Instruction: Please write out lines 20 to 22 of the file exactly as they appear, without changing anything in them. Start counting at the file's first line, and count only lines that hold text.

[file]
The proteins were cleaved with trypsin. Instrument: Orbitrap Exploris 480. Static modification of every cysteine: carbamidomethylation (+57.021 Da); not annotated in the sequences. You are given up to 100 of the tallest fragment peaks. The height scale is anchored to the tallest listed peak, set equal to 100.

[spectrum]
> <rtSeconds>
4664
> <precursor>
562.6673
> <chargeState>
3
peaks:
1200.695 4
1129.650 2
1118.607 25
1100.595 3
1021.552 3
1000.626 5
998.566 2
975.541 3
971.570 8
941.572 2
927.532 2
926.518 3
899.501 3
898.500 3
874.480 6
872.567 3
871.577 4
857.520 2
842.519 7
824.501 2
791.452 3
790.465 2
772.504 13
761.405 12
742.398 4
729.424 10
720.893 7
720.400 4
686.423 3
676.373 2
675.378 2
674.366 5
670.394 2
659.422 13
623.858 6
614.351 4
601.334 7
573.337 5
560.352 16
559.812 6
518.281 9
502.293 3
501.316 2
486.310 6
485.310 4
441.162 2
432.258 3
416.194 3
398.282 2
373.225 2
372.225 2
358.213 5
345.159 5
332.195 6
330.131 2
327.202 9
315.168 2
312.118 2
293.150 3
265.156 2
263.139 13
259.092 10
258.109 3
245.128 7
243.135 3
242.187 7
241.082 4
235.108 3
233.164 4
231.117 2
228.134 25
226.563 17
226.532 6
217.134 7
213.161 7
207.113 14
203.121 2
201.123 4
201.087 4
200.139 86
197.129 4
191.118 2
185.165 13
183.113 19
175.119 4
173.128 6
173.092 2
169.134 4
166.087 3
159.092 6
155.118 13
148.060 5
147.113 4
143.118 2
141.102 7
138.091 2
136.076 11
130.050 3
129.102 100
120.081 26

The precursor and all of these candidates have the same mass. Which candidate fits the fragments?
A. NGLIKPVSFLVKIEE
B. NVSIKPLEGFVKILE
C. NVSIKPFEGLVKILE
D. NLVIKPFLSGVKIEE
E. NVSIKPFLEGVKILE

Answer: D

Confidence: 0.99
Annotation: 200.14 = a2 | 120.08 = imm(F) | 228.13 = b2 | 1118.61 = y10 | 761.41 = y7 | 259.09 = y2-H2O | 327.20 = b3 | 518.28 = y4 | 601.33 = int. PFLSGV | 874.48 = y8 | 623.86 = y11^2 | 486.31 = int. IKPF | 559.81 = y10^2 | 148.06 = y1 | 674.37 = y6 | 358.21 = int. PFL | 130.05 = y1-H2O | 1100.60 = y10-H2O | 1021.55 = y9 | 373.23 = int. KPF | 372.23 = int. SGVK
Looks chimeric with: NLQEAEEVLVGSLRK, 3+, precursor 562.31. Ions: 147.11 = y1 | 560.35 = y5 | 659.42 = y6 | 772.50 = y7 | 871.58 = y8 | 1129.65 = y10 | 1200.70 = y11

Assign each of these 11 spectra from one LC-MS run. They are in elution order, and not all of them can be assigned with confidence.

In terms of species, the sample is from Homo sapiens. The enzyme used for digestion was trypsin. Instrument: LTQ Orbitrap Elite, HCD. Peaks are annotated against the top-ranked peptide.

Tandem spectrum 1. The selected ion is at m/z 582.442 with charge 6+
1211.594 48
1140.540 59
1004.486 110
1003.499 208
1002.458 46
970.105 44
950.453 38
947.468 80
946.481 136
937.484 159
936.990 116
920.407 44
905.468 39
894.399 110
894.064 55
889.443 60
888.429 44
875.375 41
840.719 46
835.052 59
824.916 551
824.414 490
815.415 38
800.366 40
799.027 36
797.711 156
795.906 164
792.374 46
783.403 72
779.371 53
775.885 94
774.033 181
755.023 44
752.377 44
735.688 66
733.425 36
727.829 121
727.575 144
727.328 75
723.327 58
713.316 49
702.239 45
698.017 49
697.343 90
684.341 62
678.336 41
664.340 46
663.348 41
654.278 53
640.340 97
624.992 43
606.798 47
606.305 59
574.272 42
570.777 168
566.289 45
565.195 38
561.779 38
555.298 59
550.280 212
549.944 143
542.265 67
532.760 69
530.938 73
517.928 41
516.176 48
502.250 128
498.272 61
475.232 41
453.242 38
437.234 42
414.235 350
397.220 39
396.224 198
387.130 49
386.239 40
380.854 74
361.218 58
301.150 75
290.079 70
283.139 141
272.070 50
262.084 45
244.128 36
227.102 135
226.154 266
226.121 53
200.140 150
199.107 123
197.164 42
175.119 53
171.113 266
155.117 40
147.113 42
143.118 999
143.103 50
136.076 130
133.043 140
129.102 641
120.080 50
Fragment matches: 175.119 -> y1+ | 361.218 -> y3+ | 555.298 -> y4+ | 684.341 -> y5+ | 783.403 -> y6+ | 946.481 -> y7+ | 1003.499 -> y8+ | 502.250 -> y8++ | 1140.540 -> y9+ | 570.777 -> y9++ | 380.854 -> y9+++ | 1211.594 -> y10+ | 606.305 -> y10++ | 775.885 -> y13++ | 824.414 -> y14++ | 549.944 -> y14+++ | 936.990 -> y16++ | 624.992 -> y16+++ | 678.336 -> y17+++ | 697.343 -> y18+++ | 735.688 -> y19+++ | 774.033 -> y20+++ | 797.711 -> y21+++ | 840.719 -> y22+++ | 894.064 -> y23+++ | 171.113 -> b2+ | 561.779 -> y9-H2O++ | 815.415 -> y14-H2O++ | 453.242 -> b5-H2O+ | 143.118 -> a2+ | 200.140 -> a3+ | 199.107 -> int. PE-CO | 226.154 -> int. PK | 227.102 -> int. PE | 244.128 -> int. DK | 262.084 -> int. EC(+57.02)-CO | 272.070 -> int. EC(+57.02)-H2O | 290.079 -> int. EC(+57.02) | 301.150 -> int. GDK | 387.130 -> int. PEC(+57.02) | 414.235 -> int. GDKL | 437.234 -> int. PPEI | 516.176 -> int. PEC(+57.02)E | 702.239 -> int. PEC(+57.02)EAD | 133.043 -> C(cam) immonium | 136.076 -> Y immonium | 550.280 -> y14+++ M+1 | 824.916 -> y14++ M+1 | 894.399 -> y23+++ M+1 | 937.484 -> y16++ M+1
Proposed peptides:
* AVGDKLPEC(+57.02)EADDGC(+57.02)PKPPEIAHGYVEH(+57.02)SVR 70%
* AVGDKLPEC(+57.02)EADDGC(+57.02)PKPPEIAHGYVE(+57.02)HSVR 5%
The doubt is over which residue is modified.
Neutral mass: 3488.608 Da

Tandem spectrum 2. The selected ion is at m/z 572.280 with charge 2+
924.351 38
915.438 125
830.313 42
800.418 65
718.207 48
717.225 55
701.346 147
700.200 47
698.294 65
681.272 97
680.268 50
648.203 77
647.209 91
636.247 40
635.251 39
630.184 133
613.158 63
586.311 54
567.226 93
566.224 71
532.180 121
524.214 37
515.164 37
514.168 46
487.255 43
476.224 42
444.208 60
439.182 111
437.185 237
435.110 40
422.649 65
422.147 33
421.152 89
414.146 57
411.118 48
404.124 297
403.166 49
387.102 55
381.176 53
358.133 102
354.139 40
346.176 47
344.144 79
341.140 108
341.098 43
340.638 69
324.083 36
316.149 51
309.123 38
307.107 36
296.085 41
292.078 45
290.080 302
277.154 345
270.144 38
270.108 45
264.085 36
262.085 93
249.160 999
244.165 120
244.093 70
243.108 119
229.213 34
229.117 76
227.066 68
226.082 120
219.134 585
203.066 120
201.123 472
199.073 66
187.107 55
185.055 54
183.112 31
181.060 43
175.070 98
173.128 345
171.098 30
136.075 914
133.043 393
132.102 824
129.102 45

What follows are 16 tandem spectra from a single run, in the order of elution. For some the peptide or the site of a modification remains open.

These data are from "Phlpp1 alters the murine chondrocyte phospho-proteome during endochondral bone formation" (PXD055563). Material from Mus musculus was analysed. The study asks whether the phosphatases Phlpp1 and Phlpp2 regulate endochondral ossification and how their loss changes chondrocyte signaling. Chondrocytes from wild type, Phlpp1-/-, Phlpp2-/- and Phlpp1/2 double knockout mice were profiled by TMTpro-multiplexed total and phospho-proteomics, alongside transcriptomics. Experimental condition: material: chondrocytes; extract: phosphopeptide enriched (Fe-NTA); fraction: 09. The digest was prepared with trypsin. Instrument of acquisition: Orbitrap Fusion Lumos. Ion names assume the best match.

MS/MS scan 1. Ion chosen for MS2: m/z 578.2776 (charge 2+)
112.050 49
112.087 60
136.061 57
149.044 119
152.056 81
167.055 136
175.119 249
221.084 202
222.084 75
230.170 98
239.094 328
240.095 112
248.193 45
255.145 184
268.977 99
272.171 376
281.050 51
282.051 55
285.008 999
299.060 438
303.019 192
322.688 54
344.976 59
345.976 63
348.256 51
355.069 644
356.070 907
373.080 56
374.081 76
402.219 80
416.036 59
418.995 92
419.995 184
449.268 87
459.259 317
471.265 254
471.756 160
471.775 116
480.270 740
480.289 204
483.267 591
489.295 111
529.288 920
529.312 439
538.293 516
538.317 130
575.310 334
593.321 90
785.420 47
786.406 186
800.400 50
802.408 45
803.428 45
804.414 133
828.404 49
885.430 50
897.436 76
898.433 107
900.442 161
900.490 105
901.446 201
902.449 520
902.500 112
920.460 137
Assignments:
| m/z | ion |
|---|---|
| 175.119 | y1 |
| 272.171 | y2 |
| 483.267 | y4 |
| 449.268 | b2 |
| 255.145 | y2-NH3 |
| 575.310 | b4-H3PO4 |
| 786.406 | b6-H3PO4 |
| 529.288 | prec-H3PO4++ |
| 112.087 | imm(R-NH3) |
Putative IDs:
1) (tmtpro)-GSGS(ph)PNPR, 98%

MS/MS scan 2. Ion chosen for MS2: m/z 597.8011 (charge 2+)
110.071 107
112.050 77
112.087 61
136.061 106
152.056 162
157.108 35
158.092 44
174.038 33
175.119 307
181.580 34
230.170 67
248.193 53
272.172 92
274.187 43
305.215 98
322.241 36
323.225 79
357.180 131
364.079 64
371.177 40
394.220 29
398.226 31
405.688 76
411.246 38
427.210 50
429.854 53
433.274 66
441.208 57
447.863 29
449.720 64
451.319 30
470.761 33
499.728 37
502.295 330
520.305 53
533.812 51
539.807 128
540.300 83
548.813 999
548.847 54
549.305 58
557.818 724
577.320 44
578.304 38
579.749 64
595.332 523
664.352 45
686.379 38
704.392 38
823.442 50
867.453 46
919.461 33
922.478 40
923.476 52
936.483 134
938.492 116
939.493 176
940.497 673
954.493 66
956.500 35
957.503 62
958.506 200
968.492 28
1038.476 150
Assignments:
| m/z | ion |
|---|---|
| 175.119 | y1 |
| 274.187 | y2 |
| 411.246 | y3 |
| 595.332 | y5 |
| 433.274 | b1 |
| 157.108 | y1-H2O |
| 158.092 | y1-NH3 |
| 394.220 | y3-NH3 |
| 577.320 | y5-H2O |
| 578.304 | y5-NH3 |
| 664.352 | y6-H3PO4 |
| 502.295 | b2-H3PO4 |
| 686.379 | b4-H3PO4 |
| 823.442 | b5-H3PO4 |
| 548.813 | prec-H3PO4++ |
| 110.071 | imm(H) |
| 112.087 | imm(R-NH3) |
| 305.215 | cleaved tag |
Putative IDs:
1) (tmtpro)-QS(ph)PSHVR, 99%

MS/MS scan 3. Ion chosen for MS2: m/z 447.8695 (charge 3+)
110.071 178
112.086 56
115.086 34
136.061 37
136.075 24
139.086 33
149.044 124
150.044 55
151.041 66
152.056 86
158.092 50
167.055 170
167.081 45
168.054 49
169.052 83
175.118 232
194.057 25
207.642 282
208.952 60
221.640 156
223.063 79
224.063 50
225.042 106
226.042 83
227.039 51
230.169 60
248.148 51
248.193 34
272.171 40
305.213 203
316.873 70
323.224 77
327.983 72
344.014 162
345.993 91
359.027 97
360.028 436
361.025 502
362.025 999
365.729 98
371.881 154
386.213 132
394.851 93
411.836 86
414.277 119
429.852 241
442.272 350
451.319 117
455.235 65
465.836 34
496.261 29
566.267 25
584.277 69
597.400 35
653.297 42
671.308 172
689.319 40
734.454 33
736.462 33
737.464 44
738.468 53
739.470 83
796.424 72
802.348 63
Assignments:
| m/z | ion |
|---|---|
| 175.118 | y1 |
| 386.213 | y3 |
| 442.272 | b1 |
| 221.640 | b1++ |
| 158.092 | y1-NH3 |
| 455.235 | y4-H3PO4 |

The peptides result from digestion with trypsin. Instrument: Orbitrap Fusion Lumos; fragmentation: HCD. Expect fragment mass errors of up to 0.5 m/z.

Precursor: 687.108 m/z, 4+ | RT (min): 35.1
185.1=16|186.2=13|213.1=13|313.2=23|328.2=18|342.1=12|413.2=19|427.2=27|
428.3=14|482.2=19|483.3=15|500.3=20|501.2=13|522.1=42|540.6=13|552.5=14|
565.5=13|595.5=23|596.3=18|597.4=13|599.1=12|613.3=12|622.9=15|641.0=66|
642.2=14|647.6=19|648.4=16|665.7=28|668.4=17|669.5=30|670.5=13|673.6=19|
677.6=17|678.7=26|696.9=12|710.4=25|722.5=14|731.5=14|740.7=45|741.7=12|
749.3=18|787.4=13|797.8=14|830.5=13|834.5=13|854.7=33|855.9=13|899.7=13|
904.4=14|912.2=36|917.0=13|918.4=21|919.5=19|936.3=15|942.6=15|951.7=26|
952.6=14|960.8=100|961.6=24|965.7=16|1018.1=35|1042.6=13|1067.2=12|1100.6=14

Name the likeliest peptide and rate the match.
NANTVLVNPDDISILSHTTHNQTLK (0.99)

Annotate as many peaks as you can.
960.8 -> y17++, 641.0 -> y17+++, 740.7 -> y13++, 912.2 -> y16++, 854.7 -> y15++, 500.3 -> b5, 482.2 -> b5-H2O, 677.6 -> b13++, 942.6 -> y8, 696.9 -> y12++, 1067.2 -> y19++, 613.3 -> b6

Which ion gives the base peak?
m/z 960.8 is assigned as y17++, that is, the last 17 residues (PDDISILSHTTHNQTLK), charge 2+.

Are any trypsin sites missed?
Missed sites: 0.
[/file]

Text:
927.532 2
926.518 3
899.501 3